I think getting sick changed my life in such a dramatic way. I probably would have gone to a different college, I probably would have studied fashion, I’d probably be [working in fashion] now. It’s a push and pull I constantly deal with, [between] loving beautiful things and being able to express myself with clothing, but at the same time there are so many not so nice parts of the fashion and clothing industry that I recognize. If I hadn’t gotten sick, I think I would be doing something, not necessarily more conventional, but more tied into fashion and on a more typical path in that sense.”
On her style
“I would describe my style as early 80s Bruce Springsteen meets 1970s Anjelica Houston meets Katherine Hepburn in her gardening attire. Well, maybe in my dreams. My style is anything I can easily move in and that can be washed.
I’ve always been obsessed with 1930s farmwear and Dust Bowl clothing…Obviously, that’s such an annoying thing to say because I realize they had that clothing because they didn’t have money and it was during the Great Depression, but I think I’m just attracted to the idea that they have pieces of clothing that they were constantly repairing and not just getting rid of it…I also just really love the silhouettes, usually made of natural fabrics that are meant to be lived in and worked in.
Most things that I own, if they are a recognizable brand or designer, those were gifts. I don’t have the money to buy a pair of $300 shoes, and even if I did, I don’t think I’d do that. Not against anyone who does, but I just bought a house and I’m really into thrifting and re-using what’s already there. I’ve never been failed by a thrift store and I just have different priorities, but I’m always really flattered when people ask where I got my clothes, because I’m just wearing second-hand stuff.”
On (some of!) the special people in her life
“My father and I have a really special connection…I truly feel like he was supposed to raise me. There’s just an intuitive vibe between us. He’s an incredible painter and musician, and I think he’s trying to get everything he can out of his life and trying to be as hands-on with it as possible…We just have a very special bond that I think is rare to find. This is going to sound so Freudian, but my husband and I definitely have that bond as well and [my father and my husband are] very similar people. Also, [my father] has the best style ever, I feel I should note that. His style is very 90s George Clooney in Italy, if I’m going to get really specific.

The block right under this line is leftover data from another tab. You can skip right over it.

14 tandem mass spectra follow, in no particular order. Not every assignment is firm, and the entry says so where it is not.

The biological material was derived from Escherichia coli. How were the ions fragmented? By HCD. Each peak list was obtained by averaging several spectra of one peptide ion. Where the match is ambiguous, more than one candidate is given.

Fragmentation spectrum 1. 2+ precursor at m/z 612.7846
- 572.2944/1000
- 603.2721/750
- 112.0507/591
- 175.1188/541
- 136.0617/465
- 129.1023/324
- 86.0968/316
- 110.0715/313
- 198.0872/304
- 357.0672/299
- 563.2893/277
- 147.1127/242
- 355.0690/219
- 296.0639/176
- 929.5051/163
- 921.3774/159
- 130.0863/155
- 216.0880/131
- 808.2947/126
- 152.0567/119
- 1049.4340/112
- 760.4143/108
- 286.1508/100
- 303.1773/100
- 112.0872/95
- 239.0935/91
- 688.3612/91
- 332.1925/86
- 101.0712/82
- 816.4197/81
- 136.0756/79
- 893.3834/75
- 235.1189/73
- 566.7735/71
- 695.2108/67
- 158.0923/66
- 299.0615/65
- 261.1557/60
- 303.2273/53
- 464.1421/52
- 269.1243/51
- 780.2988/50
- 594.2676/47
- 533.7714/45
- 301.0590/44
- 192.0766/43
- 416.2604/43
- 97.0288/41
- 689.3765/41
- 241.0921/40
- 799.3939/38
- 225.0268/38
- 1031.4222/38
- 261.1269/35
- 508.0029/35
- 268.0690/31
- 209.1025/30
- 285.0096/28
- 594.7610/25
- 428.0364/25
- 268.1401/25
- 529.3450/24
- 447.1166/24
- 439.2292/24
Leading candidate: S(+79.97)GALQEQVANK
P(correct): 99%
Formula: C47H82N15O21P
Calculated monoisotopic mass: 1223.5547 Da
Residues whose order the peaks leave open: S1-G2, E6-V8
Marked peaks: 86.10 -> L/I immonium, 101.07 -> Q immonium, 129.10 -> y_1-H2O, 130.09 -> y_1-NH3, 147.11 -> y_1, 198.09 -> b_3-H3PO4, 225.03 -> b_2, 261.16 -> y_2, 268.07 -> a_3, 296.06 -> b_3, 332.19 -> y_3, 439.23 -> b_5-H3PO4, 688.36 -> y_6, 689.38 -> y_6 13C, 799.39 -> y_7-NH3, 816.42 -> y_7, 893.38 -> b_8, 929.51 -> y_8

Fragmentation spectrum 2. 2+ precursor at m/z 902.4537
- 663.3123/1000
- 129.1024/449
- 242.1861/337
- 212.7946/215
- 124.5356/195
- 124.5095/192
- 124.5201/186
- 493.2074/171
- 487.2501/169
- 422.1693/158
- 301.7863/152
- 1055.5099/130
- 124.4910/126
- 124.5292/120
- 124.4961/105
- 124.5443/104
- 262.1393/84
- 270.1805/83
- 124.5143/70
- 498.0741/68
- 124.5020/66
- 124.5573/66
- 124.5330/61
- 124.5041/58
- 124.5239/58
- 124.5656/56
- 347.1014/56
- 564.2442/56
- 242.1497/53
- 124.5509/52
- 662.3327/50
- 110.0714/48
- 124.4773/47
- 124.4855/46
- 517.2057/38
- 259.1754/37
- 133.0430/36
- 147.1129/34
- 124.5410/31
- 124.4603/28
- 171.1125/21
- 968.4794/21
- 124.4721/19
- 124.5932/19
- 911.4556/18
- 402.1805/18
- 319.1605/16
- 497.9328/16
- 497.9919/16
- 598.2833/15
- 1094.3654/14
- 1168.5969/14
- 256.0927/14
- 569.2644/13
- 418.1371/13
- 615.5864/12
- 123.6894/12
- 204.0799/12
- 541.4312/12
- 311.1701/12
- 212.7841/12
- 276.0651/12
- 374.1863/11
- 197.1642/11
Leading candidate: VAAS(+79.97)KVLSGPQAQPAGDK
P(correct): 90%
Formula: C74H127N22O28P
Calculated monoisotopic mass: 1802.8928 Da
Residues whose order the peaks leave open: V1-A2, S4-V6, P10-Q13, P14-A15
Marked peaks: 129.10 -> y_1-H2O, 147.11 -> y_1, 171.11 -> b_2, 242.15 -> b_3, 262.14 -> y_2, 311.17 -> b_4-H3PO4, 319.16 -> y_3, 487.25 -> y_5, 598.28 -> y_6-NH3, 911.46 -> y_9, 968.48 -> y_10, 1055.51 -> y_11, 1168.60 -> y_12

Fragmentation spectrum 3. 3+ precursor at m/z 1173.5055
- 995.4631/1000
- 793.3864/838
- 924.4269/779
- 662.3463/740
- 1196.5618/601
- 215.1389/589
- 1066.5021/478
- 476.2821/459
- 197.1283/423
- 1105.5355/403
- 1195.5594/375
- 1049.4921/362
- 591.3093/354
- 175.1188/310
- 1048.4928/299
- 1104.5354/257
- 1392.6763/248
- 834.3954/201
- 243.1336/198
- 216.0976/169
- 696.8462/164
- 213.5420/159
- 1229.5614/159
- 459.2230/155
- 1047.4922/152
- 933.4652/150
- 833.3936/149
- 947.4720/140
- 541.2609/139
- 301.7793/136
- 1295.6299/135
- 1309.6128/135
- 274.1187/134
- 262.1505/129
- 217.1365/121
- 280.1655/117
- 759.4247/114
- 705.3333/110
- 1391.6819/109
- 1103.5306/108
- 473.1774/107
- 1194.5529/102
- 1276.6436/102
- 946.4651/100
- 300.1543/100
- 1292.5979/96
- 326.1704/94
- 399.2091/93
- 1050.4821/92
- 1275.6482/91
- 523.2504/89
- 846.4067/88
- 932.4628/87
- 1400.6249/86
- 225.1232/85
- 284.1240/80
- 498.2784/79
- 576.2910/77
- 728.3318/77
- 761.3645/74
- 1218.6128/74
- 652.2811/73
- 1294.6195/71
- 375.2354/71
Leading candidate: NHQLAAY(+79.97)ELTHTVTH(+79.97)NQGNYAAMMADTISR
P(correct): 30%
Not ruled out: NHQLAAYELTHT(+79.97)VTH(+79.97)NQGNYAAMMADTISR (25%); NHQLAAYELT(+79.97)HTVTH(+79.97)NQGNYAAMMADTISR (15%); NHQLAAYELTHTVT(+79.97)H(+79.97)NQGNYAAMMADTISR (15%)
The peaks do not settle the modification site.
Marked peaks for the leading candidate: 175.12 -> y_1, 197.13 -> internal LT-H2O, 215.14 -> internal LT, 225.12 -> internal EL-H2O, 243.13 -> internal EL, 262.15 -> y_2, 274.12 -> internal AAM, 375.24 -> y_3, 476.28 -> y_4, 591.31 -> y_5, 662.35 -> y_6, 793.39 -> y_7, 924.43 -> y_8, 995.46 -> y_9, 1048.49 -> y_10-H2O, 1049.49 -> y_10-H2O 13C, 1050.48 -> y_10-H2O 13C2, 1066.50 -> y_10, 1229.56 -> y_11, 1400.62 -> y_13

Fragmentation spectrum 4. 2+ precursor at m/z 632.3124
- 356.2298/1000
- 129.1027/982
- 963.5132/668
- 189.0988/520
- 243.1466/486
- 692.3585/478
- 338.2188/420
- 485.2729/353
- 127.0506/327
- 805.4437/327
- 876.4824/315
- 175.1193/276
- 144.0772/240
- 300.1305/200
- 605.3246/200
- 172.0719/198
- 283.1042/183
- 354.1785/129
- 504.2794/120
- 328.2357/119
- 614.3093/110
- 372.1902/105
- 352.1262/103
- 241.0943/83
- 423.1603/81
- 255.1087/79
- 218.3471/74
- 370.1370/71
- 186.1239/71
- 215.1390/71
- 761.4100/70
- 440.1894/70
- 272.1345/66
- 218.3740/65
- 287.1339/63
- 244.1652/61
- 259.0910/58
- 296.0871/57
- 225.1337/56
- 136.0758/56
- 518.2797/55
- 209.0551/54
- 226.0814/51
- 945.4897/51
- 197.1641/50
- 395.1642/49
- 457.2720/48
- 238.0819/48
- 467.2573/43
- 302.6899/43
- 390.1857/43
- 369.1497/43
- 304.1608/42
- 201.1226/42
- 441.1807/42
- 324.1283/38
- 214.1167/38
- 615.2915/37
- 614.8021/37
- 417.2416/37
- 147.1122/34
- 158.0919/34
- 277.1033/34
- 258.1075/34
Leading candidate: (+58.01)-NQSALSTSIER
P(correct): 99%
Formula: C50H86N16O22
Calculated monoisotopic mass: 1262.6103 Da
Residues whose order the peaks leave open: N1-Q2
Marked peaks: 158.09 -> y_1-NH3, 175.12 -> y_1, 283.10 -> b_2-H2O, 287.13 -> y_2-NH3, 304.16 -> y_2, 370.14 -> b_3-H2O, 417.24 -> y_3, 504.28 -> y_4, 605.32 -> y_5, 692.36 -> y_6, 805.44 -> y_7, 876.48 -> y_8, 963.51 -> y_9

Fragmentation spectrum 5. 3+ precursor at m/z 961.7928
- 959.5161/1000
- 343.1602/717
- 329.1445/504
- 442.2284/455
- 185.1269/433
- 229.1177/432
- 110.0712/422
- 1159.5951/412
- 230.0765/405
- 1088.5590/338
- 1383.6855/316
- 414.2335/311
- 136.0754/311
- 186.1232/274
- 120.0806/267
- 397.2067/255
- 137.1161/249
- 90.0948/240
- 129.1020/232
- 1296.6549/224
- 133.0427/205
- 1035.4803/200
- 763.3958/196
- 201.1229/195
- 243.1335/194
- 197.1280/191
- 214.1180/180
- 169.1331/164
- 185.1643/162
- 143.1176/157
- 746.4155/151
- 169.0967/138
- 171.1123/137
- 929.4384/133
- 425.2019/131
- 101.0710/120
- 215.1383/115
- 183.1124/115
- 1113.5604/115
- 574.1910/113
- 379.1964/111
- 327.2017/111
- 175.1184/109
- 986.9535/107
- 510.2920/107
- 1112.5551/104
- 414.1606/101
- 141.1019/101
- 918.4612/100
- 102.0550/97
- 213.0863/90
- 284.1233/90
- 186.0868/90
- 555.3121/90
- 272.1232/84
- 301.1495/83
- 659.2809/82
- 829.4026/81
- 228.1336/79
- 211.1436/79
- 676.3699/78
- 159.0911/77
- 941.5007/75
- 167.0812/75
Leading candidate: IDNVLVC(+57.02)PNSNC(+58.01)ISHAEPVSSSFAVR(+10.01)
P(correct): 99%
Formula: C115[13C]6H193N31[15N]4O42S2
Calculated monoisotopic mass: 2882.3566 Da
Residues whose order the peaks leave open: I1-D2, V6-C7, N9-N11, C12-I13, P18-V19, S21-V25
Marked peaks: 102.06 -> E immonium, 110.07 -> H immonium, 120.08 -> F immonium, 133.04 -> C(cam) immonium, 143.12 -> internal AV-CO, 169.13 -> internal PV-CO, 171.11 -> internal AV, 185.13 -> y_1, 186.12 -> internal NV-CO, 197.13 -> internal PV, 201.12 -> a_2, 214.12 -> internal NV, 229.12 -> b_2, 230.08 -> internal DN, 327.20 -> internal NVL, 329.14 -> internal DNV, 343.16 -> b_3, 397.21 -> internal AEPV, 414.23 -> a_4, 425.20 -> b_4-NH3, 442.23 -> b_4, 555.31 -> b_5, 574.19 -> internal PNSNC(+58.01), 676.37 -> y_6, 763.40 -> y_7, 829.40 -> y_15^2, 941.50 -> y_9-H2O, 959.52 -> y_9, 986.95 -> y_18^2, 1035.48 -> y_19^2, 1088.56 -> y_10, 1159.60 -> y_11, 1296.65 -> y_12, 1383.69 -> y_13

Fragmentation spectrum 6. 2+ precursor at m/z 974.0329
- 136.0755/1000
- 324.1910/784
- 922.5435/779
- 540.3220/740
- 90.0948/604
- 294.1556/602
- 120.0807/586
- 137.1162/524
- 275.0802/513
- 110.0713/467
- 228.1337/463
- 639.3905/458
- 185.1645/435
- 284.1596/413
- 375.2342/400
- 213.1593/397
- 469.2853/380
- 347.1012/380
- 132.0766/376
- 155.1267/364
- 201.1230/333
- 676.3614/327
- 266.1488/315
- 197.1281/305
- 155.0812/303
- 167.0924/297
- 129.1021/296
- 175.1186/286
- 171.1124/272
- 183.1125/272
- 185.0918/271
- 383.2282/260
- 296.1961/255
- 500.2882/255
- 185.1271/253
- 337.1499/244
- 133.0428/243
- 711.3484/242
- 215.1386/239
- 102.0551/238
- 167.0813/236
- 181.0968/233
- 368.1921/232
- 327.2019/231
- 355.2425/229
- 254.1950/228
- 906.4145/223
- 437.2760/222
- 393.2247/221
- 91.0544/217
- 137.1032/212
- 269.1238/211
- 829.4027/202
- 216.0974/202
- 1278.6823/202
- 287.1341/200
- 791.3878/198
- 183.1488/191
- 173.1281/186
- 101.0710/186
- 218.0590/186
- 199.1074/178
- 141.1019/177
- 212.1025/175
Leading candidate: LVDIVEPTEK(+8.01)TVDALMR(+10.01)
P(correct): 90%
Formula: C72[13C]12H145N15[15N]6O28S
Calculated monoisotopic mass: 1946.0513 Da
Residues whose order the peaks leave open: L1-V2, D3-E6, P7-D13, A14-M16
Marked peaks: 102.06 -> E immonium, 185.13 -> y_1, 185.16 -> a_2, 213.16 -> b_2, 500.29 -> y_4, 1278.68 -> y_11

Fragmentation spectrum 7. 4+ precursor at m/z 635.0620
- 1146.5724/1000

Beatrice Valenzuela is a mentor and friend and I used to work for her when I was working in design…She’s someone who’s just been incredibly supportive in my life and someone I care for so deeply. I’m Chicana, I’m mixed race, similar to her heritage, and I think that for me it allowed me to get in touch with that part of myself. Her clothes are very flirtatious and sexy, and I’m not the most flirtatious and sexy person in real life. Wearing her clothes made me feel really good and empowered.”
On her recent trip to Morocco (beautifully documented by Weller and her husband)
“Quarzazet was really special to me. [My husband and I] stayed with a man named Mohamed whose family has owned their Kasbah for over 400 years…it’s a UNESCO protected site and it’s really interesting culturally.
We would just sit and smoke hash with Mohamed, cooking incredible slow-cooked meats or beans cooked with dates and figs, and just hang out…there was such a focus on human connection, which I think we lose sight of sometimes in our fast-paced world. There’s also no internet or electricity, which I absolutely loved…being there made me realize I didn’t miss that. When we were in other parts of Morocco, it was way more touristy. It was still an amazing place and we went to beautiful museums, but [Quarzazet] was…an area that not everyone gets to see.”
“I’m big on tradition, [and] tradition to me is my set of beliefs put into an experience, something I can continue to do and encourage others to take part in, and pass on to others. I didn’t grow up in a religious household but we had our traditions, like my dad and I always going to the Huntington Gardens together on one particular day of the year and he would try to get me to memorize as many flowers and plants as I could. It was a learning experience and it was something I could look forward to. Even preparing a special meal, a birthday breakfast with my family is cheesy…It’s something special and I can always count on. Maybe the line of tradition and ritual gets blurred for me, but they both mean a lot to me.”
On what she hopes people take away from her Instagram
“I hope they see someone who has complexities to them…who isn’t just a character of the internet. Of course, when you’re just posting photos, they can only see one dimension of it, but I want people to see that I do have contradictions in my life, that I can like nice things but I can also be shoveling shit the next day, literally…it’s not always going to be clean and beautiful.”
All images courtesy of Kelsey Weller